One thing leads to another and before long he is busy with a new activity: The restoration of historical buildings. Between jobs, Claasen restores a small fishing boat for private use. This would be his first step on the road to a glittering career in yacht building as he was then asked by Wout Bruijnzeel to assist in the restoration of two wooden motor boats. Next he is contacted by the owner of a Nordia with a bare hull, who asks Claasen to build the superstructure and interior.
The owner of a stunning Lemsteraak sailing boat, built by Stofberg in Leimuiden, hears about Claasen’s craftsmanship. He asks him to complete the joinery on his traditional Dutch yacht. As the boat is in an unsuitable place a more convenient location is found. And thus it is that Claasen Jachtwerf goes into business in a Romney Shed that becomes available in Zaandam, offering at least 300m2 of space.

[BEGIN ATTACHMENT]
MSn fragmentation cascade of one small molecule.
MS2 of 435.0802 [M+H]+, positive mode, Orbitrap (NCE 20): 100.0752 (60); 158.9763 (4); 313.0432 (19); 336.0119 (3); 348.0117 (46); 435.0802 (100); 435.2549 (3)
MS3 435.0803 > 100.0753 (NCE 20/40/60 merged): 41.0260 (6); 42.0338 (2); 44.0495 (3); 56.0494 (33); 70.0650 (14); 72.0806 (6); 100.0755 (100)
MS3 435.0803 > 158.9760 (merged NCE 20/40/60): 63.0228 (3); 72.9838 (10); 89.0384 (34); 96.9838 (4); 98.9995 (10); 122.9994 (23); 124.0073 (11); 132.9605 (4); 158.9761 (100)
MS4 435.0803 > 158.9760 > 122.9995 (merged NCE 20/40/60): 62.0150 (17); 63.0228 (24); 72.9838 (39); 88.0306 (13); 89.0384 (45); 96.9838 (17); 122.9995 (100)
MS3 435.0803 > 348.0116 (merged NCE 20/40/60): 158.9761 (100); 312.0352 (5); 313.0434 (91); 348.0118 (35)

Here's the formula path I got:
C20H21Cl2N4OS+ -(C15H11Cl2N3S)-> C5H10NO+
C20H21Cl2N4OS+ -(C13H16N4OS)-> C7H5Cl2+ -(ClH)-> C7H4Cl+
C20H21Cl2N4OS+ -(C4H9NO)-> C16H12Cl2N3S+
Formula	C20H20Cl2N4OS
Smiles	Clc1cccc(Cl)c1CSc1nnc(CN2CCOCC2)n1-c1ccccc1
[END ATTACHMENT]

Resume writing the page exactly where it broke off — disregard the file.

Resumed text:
The new location provides excellent access by road or water and also offers the possibility to carry out even larger projects. The businessman grasps the opportunity and, armed with his knowledge of woodworking techniques and a unique collection of self-made tools, Claasen creates a yacht interior of unprecedented class and quality. Claasen chooses a Turkish knot as the highly appropriate logo for his business and, to this day, the pretzel shape continues to adorn the company’s stationery.